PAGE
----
Michael Meacher was Environment minister from 1997 to July 2003

Paul Rylott: For

It is time to let both farmers and consumers benefit from the flexibility of GM technology

The results of the Farm Scale Evaluations (FSE) confirm what industry has long argued: the flexibility of GM crops allows them to be grown in a way that benefits the environment.

The pressure groups claimed that GM crops were in effect "green concrete" and would "wipe out" wildlife. These studiesshow that this sort of scaremongering is not supported by the facts. On the contrary ­ this evidence reiterates commercial experience from around the world, that GM crops are more flexible and can enhance biodiversity.

These FSEs were not GM on trial. As the Scientific Steering Committee said: "The researchers stress that the differences ... were not a result of the way in which the crops were genetically modified.

"They arose because these GM crops gave farmers taking part in the trial new options for weed control." It was not GM versus conventional farming which was significant, but different approaches to crop type, herbicide use and management practices.

This research highlighted that the impact on biodiversity is all to do with how farmers control weeds; when you want to grow high-quality, safe, affordable food, you have to control weeds that otherwise degrade quality, safety and affordability.

None of the studies published this year supports the banning of GM crops. The economic review by the Strategy Unit argued that while short-term economic benefits may be limited (in excess of 50m per year to farmers), future developments could offer much more to consumers and farmers.

The science review concluded that "the risks to human health are very low for GM crops currently on the market". The report found no evidence to support claimsthat crops would become superweeds, saying that "they are very unlikely to invade our countryside or become problematic plants".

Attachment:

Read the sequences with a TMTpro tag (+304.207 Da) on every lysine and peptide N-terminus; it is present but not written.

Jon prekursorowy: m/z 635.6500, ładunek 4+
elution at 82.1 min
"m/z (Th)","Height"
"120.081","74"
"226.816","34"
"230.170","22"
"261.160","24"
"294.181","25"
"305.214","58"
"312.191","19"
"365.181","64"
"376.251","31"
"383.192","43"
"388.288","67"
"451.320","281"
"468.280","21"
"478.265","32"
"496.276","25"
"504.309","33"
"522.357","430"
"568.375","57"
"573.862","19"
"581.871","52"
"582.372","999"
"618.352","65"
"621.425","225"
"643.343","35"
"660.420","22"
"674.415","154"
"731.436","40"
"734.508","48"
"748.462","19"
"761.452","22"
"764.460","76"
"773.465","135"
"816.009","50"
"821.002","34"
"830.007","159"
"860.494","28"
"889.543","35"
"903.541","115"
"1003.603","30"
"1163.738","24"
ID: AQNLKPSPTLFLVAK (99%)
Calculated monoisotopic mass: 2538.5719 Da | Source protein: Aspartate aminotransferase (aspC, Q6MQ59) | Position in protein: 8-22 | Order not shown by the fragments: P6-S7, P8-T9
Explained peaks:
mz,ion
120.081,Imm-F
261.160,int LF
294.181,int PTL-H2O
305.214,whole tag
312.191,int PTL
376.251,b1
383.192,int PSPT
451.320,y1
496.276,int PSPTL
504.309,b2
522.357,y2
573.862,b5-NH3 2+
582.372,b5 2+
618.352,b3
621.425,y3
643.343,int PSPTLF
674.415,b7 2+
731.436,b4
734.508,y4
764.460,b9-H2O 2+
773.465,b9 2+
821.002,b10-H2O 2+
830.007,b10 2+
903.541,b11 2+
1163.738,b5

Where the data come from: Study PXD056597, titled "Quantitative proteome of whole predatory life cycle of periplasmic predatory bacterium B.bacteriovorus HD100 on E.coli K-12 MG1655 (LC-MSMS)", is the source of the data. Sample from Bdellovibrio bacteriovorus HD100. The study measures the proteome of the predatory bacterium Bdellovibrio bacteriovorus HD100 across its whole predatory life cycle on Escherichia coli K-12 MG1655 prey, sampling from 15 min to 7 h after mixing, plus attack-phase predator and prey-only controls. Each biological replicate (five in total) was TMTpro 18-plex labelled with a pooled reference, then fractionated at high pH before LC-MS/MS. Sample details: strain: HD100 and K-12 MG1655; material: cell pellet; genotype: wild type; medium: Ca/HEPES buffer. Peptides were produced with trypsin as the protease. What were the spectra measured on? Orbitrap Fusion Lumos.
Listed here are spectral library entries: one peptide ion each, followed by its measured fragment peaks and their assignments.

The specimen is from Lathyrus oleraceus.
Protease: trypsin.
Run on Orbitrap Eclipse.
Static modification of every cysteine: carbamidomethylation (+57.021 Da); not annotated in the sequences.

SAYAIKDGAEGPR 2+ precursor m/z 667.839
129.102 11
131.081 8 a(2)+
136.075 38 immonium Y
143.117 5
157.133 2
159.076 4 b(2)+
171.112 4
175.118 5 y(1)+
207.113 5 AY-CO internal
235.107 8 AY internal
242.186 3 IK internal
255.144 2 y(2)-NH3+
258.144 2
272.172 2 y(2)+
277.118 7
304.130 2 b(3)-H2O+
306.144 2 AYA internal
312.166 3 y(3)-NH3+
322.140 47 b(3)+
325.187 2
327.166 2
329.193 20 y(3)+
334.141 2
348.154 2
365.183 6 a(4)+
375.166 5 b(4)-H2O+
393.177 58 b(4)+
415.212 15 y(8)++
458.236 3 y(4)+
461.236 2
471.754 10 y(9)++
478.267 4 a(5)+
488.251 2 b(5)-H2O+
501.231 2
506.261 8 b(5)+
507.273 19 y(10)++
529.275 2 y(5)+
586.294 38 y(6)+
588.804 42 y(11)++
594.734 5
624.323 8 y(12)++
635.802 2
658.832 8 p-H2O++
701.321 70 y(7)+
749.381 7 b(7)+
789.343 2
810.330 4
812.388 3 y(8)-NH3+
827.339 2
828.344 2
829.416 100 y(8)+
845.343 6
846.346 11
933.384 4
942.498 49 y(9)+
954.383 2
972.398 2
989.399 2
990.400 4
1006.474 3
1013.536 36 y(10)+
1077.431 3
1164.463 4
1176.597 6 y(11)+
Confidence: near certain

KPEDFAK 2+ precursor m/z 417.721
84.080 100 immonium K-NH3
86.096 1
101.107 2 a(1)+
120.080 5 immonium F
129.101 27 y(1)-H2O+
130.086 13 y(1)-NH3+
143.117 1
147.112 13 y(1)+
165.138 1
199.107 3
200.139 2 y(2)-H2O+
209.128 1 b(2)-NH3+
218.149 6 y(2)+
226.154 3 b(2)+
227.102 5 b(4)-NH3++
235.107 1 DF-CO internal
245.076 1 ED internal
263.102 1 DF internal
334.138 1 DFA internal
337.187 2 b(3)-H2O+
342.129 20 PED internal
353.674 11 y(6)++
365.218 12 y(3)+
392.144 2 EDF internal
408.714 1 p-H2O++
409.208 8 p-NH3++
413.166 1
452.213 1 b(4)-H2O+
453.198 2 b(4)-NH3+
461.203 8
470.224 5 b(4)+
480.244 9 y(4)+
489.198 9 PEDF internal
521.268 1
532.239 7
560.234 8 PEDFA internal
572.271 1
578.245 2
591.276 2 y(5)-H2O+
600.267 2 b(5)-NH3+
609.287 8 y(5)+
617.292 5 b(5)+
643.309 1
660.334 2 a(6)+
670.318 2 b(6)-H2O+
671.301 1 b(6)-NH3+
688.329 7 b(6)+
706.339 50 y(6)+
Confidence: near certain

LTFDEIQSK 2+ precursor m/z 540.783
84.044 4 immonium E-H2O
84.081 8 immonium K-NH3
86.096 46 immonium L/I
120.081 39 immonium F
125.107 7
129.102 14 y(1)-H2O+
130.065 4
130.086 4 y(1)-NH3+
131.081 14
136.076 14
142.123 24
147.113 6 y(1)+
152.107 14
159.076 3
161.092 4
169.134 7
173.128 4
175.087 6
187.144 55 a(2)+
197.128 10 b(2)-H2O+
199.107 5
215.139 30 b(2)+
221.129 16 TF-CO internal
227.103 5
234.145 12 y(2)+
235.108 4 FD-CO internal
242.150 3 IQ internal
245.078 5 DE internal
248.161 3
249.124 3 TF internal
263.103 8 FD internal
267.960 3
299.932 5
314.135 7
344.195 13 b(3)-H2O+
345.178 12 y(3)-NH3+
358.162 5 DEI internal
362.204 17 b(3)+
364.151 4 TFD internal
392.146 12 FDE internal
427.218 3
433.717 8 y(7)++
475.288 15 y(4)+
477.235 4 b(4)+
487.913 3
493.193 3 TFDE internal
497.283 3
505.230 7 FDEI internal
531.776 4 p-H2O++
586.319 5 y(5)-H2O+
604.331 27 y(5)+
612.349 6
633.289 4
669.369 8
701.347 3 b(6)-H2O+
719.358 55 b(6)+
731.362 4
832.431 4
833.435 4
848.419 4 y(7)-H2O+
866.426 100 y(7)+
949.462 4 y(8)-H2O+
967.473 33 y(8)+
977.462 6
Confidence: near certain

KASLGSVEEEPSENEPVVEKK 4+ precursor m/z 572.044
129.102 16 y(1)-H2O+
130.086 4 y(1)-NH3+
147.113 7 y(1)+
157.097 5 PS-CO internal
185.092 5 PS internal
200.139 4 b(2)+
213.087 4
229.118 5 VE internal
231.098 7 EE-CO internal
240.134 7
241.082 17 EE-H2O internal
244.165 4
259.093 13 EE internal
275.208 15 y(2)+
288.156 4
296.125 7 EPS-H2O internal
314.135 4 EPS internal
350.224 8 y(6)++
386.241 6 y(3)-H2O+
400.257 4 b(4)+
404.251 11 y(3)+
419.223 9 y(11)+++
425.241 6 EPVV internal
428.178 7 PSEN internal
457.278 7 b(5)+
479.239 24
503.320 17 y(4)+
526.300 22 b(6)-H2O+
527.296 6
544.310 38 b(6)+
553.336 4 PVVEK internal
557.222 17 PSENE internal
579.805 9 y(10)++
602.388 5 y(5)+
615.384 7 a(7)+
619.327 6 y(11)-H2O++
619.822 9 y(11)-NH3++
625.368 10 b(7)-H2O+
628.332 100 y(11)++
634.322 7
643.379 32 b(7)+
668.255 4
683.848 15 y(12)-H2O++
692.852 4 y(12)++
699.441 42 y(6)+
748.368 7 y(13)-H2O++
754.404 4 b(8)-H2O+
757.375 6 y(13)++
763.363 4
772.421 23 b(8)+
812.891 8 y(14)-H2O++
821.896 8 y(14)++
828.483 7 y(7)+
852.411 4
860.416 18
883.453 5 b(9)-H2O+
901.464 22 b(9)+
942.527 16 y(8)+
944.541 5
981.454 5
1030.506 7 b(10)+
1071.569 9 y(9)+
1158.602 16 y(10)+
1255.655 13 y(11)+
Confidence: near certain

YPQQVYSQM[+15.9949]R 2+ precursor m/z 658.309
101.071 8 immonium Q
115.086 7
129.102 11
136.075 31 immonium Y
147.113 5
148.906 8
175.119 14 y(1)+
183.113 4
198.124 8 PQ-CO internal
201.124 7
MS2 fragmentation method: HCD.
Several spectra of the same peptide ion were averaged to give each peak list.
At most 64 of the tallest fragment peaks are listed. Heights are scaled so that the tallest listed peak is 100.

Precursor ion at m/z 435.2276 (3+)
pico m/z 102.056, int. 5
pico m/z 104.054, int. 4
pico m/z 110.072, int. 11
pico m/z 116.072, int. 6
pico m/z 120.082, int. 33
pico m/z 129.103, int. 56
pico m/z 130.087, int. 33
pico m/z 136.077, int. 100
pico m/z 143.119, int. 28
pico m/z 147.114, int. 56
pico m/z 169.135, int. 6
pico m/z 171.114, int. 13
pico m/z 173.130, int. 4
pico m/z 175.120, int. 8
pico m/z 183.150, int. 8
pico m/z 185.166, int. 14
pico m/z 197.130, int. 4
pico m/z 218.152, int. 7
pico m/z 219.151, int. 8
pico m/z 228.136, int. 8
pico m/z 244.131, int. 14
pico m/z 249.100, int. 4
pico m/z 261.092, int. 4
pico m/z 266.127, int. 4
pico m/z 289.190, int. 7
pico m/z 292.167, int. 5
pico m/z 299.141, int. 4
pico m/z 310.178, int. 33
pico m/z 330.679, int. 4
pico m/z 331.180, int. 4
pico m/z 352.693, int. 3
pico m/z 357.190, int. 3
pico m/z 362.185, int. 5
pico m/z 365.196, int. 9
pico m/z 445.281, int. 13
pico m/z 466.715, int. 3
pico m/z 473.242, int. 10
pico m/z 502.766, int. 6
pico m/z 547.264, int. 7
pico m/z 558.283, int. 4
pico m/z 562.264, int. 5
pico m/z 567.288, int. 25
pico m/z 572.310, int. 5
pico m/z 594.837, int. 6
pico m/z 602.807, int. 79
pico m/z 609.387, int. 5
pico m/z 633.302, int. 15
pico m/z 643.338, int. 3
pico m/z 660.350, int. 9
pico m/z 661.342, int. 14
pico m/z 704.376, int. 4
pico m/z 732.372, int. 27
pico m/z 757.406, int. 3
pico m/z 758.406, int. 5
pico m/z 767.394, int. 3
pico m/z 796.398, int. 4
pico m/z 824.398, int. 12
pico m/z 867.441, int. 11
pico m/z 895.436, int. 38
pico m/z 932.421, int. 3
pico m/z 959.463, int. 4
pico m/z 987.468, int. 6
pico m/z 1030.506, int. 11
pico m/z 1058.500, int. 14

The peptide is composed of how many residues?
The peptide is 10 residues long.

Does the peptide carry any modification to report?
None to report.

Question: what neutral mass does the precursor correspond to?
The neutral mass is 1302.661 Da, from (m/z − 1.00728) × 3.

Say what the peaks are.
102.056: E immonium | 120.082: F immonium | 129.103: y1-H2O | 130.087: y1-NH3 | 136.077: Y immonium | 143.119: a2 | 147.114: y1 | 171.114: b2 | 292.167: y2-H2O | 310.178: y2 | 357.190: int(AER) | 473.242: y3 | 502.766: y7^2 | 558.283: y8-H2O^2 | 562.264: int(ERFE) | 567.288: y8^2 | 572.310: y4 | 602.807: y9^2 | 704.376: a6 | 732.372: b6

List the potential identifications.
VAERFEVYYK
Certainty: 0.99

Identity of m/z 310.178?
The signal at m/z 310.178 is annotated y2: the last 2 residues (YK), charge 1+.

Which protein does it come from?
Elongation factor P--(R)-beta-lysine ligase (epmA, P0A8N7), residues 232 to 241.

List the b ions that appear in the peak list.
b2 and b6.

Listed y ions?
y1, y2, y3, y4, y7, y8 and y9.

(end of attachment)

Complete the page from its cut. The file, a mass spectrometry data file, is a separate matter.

Even "GM Nation?" ­ the public debate, allegedly conclusive proof that British people did not want GM ­ reported that the more balanced focus groups could see advantages of GM providing cheaper food, helping UK farmers compete abroad and assisting developing countries.

Michael Meacher, the former environment minister, has claimed that the use of atrazine in the maize tests invalidates the results. This is wrong. Atrazine was one of 10 herbicides used on conventional maize in the FSEs.

It is a shame that, despite being responsible for setting up the FSE trials and having very strong views on the subject, Mr Meacher failed to visit any of the 280 FSE trial sites in the four-year period. He might have seen the environmental and biodiversity benefits that flexible weed management using GM crops allowed.

These studies are a tribute to the farmers, the industry and the scientists. We look forward to submitting our response to the Advisory Committee on Releases to the Environment.

It is now time for the responsible introduction of GM crops to the UK. This would allow farmers and consumers to benefit from the choice and flexibility that GM offers.

Paul Rylott is chairman of the Agriculture Biotechnology Council